A Mountain of Fiber Deployment Challenges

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Estes Park Light and Power Goes Above and Beyond to Deploy Fiber for Their Customers — 

Estes Park Light and Power, located in the Rocky Mountains of Colorado, currently serves 11,000 customers within 350 square miles of rugged terrain. And while Estes Park Light and Power were initially working on a Smart Grid upgrade, we are now deploying fiber to bring broadband to the Town of Estes Park.

Why is a power company deploying aerial fiber, you ask? Because, over the last several years, the community reached out to several major broadband providers. However, it was unable to secure the interest of a traditional telecom because of the low return on investment due to our rural population base.

Estes Park Light and Power used pull tape to temporarily string the pulley guides in place. The pulley guides control the route for the FuturePath Figure-8 Self-Support Aerial conduit as it is being installed. Pole line hardware will be used to attach the conduit to the utility poles and upon completion, the pull tape and guides will be taken down. As an added safety benefit, the product cleans up the pole so that linemen have fewer things they must climb over. The pulley guides are typically used only when crossing a road (or river) in order to guide the product without having to stop traffic. Most installers (although a few do) do not use the guides for the entire route.

Estes Park Light and Power used pull tape to temporarily string the pulley guides in place. The pulley guides control the route for the FuturePath Figure-8 Self-Support Aerial conduit as it is being installed. Pole line hardware will be used to attach the conduit to the utility poles and upon completion, the pull tape and guides will be taken down. As an added safety benefit, the product cleans up the pole so that linemen have fewer things they must climb over. The pulley guides are typically used only when crossing a road (or river) in order to guide the product without having to stop traffic. Most installers (although a few do) do not use the guides for the entire route.

However, a survey done by Colorado State University showed that the residents preferred to buy high speed Internet from Estes Park Light and Power instead of from a traditional telecom company, primarily because of the established reputation for response time during power outages. Therefore, we entered the telecom biz.

That was no easy feat, given the terrain we cover. In addition to facing extreme changes in levels of elevation and harsh winter weather conditions, the installation route we used crosses both a river and a highway 4 or 5 times each. What’s more, only 40% of the poles can be reached by a bucket truck. Most, in fact are on the side of a mountain, so, our linemen must be the best. And they are the best, due to the on-going training we provide with our vendor partners.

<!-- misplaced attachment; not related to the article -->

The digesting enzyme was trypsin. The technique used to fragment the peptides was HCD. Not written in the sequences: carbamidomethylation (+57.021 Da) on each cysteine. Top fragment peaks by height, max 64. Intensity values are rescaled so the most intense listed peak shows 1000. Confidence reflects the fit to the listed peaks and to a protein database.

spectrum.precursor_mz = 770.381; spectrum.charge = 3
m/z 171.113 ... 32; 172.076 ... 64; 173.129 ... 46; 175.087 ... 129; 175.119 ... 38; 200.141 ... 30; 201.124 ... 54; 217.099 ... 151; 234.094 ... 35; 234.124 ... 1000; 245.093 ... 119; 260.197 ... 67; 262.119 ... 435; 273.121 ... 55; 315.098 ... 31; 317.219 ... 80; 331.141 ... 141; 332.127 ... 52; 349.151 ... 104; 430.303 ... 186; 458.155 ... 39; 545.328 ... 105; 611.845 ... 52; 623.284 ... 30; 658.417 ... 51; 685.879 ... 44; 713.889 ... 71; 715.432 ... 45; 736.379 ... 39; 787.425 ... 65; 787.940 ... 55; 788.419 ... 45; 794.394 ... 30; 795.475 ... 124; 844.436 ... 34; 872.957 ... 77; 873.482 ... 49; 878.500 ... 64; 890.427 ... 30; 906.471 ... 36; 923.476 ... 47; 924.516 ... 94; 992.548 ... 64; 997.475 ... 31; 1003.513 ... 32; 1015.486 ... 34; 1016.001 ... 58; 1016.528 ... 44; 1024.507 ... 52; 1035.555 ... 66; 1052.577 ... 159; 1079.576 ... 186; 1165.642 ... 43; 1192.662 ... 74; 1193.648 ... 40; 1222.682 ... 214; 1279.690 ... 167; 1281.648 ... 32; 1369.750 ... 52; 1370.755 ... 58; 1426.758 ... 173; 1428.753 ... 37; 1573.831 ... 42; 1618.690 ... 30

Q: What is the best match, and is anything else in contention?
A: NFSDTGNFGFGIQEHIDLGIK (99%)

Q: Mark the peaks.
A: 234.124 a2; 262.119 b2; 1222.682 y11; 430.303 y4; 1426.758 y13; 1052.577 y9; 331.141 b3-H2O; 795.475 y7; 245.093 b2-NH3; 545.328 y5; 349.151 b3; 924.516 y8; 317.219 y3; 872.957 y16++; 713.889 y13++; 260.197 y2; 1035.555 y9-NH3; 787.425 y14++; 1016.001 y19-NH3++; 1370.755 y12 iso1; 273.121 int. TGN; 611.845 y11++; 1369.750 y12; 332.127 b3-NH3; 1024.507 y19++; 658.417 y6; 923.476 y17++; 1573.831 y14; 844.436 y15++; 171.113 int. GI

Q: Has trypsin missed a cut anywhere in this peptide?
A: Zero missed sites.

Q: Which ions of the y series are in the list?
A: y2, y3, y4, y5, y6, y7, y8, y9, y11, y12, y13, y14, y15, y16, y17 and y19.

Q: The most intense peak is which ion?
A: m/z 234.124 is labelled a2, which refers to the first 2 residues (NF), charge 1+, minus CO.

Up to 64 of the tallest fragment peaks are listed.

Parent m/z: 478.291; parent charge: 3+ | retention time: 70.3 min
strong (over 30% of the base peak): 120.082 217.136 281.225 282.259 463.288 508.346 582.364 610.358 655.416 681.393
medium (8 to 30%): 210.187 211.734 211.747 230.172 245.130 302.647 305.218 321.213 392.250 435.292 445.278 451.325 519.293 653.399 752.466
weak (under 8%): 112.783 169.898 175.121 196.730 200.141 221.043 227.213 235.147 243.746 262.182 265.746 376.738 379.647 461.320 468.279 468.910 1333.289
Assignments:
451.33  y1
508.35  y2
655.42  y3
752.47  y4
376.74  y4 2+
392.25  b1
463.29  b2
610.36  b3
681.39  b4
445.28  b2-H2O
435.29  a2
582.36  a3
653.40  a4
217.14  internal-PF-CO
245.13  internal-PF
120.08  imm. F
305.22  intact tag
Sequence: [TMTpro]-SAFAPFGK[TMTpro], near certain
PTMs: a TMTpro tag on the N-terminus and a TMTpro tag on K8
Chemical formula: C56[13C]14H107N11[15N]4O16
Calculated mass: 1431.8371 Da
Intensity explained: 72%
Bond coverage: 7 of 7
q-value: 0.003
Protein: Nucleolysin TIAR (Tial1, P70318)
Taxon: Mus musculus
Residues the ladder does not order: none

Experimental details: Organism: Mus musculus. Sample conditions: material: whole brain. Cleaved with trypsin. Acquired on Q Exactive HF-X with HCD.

Fiber to the Mountain
The traditional cost of using a contractor to install aerial fiber in these conditions would have cost $18 per foot. Instead, we decided to do it in-house at about $7 per foot. That offers potential savings of about $3 or $4 million on man hours, and that’s a big deal.

Similar to the novelty toy the Chinese finger trap, the wire mesh of the Kellems Grip keeps the equipment securely connected to the break-away swivel as the conduit is being pulled through the temporary pulley guides. One of the appealing features of the conduit is that it is installed in the same manner as any Figure-8 conduit or cable. Lockhart said, “It’s a little easier than installing the powerline because the powerline is hot. Our crews already know how to pull in the powerlines; this is about the same thing. It only took them 20 minutes to figure out how to pull in the conduit and attach it to a pole.”

Similar to the novelty toy the Chinese finger trap, the wire mesh of the Kellems Grip keeps the equipment securely connected to the break-away swivel as the conduit is being pulled through the temporary pulley guides. One of the appealing features of the conduit is that it is installed in the same manner as any Figure-8 conduit or cable. Lockhart said, “It’s a little easier than installing the powerline because the powerline is hot. Our crews already know how to pull in the powerlines; this is about the same thing. It only took them 20 minutes to figure out how to pull in the conduit and attach it to a pole.”

That’s why we decided to swap traditional loose tube cables and standard ducts for miniaturized micro cables and microducts. We learned that micro cables are miniaturized stranded loose tube cables. Miniaturization is achieved through a reduction in buffer tube diameter and a thinner outer jacket. The buffer tubes still do contain the typical 12 colored optical fibers, and maintain their SZ stranding.

Even though they are functionally equivalent, we realized micro cables are less rugged than traditional loose tube cables. For this reason, a micro cable is typically installed in a microduct: a miniaturized plastic conduit which can be used to subdivide internal duct space into smaller compartments.